Collaborating with Creators: This course will teach the basics of working with creators and highlight TikTok’s creator marketplace.
Payments to creators monetizing Instagram Reels content are down as much as 70 percent per view and videos need millions more views for creators to earn money, according to the Financial Times and as reported by The Verge.
Why it matters: Instagram launched its Reels Play Bonus program in July last year as a way to lure creators away from TikTok and onto its TikTok-like clone Reels. But if Instagram can’t meet creators’ demands financially, there’s good reason to believe Reels’ usage will plummet and creators will continue investing more time in TikTok.
The details: Creators say Instagram didn’t explain the changes in the payout system. One creator told the Financial Times that their personalized threshold for receiving payment up to $35,000 had jumped from 58 million views to 359 million views. Meta told the Financial Times that the company was testing Reels bonuses on Instagram and Facebook, which may cause payouts to “fluctuate” as pricing models are refined.
Four former employees of Flipagram, a predecessor of TikTok, told BuzzFeed News that in 2017, TikTok’s parent company ByteDance scraped short-form videos, usernames, profile images and descriptions from Instagram, Snapchat and other sources then uploaded them to Flipagram without users’ knowledge or consent.
Why it matters: BuzzFeed sent ByteDance a comprehensive list of the allegations it planned to print in the article detailing the allegation, in response to which a spokesperson glossed over the situation, saying:
“ByteDance acquired Flipagram in 2017 and operated it, and subsequently Vigo, for a short time. Flipagram and Vigo ceased operations years ago and aren’t connected to any current ByteDance products.”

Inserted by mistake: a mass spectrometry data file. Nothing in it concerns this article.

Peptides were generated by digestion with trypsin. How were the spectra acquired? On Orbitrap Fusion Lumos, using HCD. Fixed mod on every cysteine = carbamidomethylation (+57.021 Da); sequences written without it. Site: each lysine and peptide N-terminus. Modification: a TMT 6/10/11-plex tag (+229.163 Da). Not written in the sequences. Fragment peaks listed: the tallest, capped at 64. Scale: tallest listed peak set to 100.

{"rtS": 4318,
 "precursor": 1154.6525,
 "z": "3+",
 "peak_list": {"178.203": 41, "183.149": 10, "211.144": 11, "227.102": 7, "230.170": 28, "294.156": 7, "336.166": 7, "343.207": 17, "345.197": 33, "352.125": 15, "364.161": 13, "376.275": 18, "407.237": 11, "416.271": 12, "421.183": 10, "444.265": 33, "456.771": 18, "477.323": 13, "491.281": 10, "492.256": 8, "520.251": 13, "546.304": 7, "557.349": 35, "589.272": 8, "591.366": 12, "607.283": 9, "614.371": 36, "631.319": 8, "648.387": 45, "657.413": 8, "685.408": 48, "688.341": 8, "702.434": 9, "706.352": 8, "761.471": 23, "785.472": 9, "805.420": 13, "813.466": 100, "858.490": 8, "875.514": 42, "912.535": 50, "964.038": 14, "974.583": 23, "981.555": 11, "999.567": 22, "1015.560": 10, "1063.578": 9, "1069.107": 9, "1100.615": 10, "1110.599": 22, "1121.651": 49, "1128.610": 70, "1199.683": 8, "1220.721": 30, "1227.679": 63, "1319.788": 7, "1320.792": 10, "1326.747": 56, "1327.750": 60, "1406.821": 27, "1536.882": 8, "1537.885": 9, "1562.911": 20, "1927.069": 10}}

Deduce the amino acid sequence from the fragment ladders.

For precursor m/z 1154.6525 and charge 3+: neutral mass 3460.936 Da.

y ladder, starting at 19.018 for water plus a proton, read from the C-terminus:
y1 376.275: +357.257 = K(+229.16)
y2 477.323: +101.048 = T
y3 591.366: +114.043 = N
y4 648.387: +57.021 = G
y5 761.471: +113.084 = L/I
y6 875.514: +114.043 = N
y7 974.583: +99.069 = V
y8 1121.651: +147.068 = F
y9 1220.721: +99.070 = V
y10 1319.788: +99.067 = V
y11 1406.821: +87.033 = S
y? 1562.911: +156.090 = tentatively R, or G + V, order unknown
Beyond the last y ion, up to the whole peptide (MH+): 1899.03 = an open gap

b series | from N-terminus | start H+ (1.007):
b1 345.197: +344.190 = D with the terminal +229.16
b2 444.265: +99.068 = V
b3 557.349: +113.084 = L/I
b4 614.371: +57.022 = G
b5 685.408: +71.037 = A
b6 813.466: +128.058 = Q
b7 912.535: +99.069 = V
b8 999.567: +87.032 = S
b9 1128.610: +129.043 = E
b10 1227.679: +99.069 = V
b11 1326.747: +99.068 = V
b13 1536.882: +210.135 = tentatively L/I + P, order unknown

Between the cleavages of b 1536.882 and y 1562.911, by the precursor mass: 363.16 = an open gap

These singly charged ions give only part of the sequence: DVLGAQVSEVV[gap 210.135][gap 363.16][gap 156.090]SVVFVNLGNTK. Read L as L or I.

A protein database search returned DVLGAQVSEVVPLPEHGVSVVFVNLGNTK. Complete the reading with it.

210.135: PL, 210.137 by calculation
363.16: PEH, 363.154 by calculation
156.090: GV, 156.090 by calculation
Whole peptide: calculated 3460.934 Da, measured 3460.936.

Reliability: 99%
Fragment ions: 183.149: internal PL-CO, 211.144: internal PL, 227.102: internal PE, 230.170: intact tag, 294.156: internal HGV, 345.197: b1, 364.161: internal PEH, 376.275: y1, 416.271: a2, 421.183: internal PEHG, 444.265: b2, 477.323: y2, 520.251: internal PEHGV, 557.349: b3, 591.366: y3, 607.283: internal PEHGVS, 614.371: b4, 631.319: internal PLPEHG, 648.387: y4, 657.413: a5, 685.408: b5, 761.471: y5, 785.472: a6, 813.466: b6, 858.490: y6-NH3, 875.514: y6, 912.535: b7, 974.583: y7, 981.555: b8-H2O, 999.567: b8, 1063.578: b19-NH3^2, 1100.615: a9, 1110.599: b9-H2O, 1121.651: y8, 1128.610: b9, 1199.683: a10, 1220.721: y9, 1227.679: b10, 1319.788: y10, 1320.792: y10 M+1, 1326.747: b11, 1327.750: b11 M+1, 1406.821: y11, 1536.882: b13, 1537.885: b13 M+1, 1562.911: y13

ByteDance also didn’t answer BuzzFeed’s questions about where and how it stored any data it allegedly scraped from Instagram and other platforms. This isn’t the first time ByteDance has been in hot water about its handling of user privacy. Over the past year, TikTok has gone to great lengths to isolate its US users’ data after its data practices came under fire.
The details: BuzzFeed said it viewed internal documents that indicate the scraping was run by an engineering team in China and started soon after ByteDance acquired Flipagram in January 2017. The former employees described the project as one of several “growth hacks” used by the company.
In one document, an employee details the reasons the company used “fake accounts” and scraped content. Among them were that the accounts could be used to test which content performed best and that current users could mimic the scraped content to improve their own popularity.
Another document shows how the company tried to curate content that was “not too Chinese” and would resonate with US users. Three of the former employees say this content still didn’t perform well with Flipagram’s user base.
One of the former employees also said the scraping affected hundreds of thousands of accounts and that the team’s goal was to scrape more than 10,000 videos a day in the highest priority countries.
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BY Nina Aghadjanian